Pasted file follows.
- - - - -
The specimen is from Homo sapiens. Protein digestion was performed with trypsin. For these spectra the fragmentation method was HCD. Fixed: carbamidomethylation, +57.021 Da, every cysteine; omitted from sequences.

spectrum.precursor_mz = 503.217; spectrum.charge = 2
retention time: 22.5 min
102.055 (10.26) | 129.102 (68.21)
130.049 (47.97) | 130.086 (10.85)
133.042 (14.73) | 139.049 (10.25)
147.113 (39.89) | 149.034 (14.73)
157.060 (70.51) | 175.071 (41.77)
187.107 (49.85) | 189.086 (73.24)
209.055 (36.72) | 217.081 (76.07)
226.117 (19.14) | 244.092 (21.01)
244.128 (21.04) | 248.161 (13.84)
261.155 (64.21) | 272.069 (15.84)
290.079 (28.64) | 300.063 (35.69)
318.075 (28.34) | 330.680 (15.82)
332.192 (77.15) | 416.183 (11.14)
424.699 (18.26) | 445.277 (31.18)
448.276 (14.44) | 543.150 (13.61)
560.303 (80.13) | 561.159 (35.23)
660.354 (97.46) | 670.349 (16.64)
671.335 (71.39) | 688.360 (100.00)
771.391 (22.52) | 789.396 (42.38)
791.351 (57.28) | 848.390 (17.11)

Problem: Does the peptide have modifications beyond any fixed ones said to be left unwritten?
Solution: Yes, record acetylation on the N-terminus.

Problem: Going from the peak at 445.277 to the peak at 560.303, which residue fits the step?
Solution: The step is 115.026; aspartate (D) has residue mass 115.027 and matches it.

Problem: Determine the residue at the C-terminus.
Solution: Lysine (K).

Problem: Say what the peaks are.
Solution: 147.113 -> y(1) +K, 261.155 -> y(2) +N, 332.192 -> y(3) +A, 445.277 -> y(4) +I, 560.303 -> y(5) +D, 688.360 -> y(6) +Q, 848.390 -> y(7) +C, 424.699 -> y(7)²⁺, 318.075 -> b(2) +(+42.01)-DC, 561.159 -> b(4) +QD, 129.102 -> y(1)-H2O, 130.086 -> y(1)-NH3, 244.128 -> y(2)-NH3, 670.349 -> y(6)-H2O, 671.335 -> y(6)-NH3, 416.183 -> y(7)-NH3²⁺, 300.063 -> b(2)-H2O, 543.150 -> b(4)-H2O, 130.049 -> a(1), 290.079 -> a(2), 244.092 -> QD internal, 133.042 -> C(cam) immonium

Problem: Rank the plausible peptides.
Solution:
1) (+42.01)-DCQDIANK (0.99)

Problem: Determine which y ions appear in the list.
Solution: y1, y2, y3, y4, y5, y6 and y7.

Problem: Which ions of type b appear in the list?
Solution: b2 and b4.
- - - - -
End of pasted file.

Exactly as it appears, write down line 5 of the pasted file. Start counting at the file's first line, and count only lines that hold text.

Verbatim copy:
130.049 (47.97) | 130.086 (10.85)